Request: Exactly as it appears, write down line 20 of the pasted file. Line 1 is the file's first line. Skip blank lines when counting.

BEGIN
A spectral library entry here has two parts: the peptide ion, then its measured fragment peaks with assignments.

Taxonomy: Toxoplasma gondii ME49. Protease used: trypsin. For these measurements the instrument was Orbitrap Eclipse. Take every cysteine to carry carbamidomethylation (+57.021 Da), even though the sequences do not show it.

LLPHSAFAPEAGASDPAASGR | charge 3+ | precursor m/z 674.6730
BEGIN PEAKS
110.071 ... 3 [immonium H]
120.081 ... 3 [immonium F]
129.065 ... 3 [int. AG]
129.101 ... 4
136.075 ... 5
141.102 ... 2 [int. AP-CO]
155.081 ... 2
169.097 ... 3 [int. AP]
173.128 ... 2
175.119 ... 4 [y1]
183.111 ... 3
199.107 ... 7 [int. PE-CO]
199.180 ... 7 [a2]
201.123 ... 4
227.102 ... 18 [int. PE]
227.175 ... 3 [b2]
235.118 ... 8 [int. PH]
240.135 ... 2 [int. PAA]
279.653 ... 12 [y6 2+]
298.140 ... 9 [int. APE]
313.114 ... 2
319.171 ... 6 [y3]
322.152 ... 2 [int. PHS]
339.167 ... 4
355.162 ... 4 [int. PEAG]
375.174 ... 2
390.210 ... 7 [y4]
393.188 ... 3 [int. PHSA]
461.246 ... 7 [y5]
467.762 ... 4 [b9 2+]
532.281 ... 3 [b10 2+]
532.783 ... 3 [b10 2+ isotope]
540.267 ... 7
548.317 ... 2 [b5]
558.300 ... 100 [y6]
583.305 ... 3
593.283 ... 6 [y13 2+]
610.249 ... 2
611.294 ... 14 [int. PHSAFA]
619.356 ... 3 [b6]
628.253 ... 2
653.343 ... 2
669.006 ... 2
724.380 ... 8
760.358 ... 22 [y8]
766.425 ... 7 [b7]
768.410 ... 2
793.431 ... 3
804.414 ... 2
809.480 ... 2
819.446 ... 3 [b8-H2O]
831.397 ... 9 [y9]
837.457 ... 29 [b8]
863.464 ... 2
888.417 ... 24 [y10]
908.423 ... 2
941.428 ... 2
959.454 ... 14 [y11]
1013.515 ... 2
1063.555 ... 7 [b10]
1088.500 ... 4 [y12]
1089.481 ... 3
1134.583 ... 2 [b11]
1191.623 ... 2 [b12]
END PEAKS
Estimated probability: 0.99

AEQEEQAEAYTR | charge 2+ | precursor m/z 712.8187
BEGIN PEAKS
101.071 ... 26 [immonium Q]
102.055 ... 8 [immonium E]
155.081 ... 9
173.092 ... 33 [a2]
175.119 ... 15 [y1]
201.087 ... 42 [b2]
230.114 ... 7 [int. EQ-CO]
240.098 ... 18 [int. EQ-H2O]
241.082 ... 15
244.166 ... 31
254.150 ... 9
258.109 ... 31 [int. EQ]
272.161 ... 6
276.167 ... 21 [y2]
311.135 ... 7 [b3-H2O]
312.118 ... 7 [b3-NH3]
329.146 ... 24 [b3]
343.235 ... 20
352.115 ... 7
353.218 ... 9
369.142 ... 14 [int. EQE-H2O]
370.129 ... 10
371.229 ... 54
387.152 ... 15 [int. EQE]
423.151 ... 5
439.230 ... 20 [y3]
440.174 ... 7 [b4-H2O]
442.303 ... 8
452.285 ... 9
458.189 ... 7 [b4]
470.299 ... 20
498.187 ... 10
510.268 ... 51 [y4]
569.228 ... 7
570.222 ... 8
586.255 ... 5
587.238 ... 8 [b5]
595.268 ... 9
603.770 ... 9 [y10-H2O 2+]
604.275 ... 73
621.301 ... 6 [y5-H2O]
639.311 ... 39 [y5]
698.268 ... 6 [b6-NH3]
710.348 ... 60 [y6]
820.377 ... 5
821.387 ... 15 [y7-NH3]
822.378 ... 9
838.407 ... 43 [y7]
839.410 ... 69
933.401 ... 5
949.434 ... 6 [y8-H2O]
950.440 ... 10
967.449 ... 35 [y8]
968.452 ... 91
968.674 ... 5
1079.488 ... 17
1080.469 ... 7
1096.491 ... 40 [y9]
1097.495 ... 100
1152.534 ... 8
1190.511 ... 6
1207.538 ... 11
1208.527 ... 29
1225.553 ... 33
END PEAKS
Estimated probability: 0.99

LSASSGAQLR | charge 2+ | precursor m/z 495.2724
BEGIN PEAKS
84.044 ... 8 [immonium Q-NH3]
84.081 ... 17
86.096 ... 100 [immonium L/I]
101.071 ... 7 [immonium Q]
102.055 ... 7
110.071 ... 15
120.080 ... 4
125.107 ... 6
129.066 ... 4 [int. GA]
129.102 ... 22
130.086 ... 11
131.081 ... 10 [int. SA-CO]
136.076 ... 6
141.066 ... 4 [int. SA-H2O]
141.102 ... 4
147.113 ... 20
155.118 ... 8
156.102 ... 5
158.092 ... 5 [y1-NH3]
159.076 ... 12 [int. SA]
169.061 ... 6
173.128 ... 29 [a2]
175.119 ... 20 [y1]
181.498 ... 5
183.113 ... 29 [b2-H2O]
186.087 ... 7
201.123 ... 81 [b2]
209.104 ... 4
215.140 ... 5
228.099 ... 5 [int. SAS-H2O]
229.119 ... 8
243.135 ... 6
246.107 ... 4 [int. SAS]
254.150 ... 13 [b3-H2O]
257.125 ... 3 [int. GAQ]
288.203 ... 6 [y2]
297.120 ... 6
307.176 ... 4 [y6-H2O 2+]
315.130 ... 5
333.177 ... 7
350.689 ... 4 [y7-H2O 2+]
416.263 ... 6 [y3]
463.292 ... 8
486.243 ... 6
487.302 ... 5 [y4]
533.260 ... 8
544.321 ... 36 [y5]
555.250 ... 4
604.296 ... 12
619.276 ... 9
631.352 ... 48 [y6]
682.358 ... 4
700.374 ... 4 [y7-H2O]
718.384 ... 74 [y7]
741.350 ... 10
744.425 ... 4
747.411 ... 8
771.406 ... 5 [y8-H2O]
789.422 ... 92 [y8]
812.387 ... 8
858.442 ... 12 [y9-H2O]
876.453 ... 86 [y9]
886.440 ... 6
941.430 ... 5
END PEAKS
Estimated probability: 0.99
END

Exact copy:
227.175 ... 3 [b2]